This is as it should be.  Yet, while I also rarely experience violent or  direct homophobia in my daily life,   when I was  younger, poorer, and more vulnerable, I often had to deal with hostility, derogatory remarks, threats against my livelihood and physical well-being.  I’m aware of the current high suicide rate of questioning youth, many ostracized by their families, friends, and communities because they may be gay, lesbian, or transgendered.  I’ve heard elders talk about their fear of the homophobia they will face when they enter residential care and no longer have the same choices.

When I try to reconcile these disparate experiences of safety and homophobic oppression , I am reminded that my current sense of safety is recent, quite possibly transitory, dependent on many factors outside my individual control – age, the economy, the choices of my neighbours, and the strength of our human rights policies.  Most of all, this reminds me of the importance of working together to build safety for everyone, even when some of us have the temporary grace of comfort.

Dating Violence is on the Rise – by Lynda Laushway

Dating violence is up across Canada according to a recent Statistics Canada report. The numbers, which encompass a wide range of relationships (boyfriends and girlfriends, exes and many permutations of intimate entanglements), were compiled from police reports from urban centres, and they exposed a troubling trend: Victim numbers doubled to 17,028 in 2010 from 8,596 in 2004. In 2010, victims of dating violence surpassed those of spousal violence: 54,100 to 48,700, respectively.

Much of the violence in dating scenarios happens after the relationship is over (57 per cent of perpetrators were exes, according to another Statscan article from 2008).

Women in their late 20s to early 30s were most at risk; that peaked at 35 to 44 for men. Similar to spousal violence, the dating violence included assault, sexual assault and homicide, as well as threats and criminal harassment. Much of it was “common assault” yielding minor or no injuries (such as verbal threats, pushing, slapping, punching and any injury that requires first aid).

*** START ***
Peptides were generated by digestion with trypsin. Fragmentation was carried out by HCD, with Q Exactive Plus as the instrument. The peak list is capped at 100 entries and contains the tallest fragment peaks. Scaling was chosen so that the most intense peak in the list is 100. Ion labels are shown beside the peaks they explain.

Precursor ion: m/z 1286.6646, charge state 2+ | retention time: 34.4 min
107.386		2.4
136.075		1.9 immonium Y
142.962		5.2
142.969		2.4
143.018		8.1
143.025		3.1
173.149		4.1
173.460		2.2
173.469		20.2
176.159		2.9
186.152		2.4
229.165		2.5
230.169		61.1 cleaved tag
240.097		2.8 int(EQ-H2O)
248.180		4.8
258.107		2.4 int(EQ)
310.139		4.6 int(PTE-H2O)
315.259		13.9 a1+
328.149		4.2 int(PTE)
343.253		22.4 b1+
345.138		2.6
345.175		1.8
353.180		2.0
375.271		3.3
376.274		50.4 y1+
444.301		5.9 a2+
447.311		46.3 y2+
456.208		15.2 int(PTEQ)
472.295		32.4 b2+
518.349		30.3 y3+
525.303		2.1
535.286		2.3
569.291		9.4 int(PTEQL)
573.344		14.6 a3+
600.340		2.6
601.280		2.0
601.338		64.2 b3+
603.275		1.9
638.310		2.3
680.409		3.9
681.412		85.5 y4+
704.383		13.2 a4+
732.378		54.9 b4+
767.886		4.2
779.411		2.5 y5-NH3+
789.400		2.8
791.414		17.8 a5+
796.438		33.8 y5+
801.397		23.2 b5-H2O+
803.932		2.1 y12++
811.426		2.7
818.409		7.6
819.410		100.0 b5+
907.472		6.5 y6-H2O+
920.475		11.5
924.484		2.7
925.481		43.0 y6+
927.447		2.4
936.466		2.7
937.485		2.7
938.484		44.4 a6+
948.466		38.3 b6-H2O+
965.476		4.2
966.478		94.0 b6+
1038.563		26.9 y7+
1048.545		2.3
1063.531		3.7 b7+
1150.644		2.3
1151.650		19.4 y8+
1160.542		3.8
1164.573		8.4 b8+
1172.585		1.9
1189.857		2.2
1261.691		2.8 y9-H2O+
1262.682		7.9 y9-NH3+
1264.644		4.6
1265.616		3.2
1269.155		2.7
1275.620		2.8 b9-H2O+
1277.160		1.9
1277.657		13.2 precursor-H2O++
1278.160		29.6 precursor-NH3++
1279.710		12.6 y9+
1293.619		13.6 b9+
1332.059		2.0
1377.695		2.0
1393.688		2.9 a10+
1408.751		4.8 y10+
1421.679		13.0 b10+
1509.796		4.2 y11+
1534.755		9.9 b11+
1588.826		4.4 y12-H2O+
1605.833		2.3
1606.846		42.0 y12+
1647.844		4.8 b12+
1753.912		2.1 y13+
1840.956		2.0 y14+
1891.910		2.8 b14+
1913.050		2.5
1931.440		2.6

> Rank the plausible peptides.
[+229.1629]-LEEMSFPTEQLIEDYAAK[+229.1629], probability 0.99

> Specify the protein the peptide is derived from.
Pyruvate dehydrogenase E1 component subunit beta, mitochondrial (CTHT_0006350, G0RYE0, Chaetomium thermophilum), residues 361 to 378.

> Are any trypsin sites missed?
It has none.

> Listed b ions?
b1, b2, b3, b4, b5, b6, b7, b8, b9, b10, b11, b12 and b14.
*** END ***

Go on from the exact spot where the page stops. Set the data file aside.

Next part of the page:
Most commonly, the violence was unleashed at the victim’s home, but younger victims aged 15 to 19 were more likely to be assaulted in public – on a street, or at school.

Staff Sergeant Isobel Granger, head of the partner assault unit at Ottawa Police Services, said the young women she sees often have little concept of what boundaries are acceptable to them. Young women “tend to minimize” the behaviour of boyfriends who cyberstalk them, text them obsessively, or demand they refrain from going out alone or with girlfriends. “They give away pieces of themselves. By the time they realize it, they’re in their late 20s, and they think, ‘Well, this is not right.’

The following teen violence awareness poster, by Gina Proietto, was the winner of a 2011 competition put on by Laurel House, a comprehensive domestic violence agency based in Montgomery County, Pennsylvania, USA.  The competition was open to all Montgomery County

SWOVA Has A New Website by Lynda Laushway






The new SWOVA website is up and running at, so check it out.  It is more interactive than ever with a slide show of photos, and videos of youth in action, educating their peers to prevent violence.  There is a ton of information on SWOVA’s programs and recent activities.  Please check it out and let us know what you think.  Many thanks to Factotum Design for their wonderful creation!